Fireballing lefty Matt Thornton is the highest ranking non-closer in Baseball Prospectus' opposition-adjusted win-expectation-based relief pitcher statistic WXRL. If that doesn't move you, his traditional stats should: 2.44 ERA, 1.04 WHIP, 11.0 K/9, 4.2 K/BB. A former first-round draft pick and minor league starter, Thornton's wildness out of the Mariner pen led Seattle to trade him to the south side for Joe Borchard in March 2006, and he's been a Second City mainstay ever since. He had a breakout season at age 31 last year and has been even better this year, shaking the LOOGY role for proper setup work in early June. Since July 1, he's posted a 1.71 ERA, 0.86 WHIP and walked just four men in 21 innings for a staggering 6.5 K/BB.
When Jerome Holtzman, a legendary baseball writer and a good man, died two weeks ago, I hoped some closer would celebrate a save by pumping his fist, falling to his knees, pointing to the sky and shouting, "This one is for you, Jerome!"
The gesture would make me respect closers a little more. Which is to say, still not very much.
Holtzman made closers incalculable millions because he is the writer responsible for the save becoming an official baseball statistic. He invented the save in 1960 as a way to better measure the effectiveness of relievers and it became an official major league stat in 1969 (saves previous to that year were added to record books after the fact). Trevor Hoffman, at least, acknowledged his debt to Holtzman. The all-time saves leader told Tom Krasovic of the San Diego Union-Tribune he would light a cigar in the writer's honor (Holtzman loved cigars, which could be a minor annoyance if you had the misfortune of sitting next to him on deadline). "Obviously," said Hoffman, who has earned more than $60 million as a closer for the Padres, "I benefited quite a bit from him thinking that a reliever's value was something that could be quantified through a statistic."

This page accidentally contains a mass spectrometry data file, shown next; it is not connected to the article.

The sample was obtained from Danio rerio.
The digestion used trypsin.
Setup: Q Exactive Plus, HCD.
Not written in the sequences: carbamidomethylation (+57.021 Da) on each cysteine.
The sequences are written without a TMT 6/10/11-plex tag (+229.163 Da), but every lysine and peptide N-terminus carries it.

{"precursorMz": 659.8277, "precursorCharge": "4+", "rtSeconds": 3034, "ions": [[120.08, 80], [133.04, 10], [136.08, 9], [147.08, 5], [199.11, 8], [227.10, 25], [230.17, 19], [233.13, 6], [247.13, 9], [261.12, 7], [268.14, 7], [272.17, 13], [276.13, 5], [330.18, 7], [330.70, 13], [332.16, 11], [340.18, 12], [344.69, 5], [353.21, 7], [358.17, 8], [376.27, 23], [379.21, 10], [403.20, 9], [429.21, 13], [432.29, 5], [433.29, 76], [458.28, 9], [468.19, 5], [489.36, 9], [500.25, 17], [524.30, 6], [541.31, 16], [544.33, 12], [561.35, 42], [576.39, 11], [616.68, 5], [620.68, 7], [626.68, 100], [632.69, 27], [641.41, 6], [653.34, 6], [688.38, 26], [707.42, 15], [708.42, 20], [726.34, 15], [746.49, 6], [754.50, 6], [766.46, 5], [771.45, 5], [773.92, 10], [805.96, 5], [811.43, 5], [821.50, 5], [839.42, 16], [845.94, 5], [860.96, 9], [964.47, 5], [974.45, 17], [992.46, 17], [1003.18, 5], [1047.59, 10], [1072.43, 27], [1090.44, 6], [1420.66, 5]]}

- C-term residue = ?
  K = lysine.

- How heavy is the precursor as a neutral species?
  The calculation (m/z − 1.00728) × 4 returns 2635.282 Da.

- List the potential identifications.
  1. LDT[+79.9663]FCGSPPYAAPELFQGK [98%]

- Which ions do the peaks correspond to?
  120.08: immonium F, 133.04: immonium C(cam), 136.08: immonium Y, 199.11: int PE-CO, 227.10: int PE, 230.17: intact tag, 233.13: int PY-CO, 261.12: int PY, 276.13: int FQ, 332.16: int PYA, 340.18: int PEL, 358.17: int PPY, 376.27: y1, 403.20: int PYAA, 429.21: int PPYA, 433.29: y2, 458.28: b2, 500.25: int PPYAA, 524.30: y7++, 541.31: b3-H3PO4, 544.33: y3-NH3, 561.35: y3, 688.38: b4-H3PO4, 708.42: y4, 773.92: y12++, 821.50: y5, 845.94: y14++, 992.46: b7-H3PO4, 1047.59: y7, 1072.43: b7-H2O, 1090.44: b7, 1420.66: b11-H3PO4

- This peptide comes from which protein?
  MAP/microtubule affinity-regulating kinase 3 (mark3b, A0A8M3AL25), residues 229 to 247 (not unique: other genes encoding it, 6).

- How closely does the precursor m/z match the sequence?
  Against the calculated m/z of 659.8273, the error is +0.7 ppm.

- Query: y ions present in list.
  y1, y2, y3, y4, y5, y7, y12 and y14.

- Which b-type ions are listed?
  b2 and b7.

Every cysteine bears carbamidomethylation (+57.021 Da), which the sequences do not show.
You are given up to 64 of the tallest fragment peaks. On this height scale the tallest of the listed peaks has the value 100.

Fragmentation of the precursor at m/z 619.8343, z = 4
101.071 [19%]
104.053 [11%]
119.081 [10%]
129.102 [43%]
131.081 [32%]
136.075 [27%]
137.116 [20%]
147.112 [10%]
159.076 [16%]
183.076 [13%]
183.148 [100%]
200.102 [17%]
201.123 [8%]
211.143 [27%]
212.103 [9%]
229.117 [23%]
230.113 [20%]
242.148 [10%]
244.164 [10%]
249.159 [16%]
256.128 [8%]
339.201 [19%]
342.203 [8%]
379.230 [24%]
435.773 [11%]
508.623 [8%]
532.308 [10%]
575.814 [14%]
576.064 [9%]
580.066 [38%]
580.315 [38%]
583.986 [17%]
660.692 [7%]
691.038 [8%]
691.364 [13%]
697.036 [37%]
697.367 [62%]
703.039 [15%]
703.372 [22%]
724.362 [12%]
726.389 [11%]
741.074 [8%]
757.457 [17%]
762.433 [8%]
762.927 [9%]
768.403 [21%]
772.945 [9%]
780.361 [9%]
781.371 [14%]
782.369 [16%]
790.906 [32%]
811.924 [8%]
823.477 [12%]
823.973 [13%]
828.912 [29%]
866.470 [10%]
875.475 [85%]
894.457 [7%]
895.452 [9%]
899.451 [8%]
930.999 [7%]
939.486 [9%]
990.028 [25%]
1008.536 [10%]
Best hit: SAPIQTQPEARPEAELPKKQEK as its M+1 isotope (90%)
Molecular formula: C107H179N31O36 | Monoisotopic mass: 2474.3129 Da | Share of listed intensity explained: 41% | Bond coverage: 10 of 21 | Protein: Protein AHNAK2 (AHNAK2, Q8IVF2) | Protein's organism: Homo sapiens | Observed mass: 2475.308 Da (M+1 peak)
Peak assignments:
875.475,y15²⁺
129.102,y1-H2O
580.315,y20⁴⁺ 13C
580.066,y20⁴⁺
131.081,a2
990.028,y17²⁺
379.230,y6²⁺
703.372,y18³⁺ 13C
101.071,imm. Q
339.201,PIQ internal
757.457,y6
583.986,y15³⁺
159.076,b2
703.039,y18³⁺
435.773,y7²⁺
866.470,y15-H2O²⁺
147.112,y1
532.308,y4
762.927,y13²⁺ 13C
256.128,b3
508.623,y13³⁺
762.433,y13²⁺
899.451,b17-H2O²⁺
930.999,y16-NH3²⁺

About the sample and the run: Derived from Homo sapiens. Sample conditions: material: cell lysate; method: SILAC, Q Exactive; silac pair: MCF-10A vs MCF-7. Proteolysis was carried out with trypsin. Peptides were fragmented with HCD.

The problem is that Holtzman's well-intentioned attempt to measure a reliever's worth has been cheapened, manipulated and bastardized to the point that the save is the most overrated stat in baseball and the closer is the most overrated and replaceable role in American sports.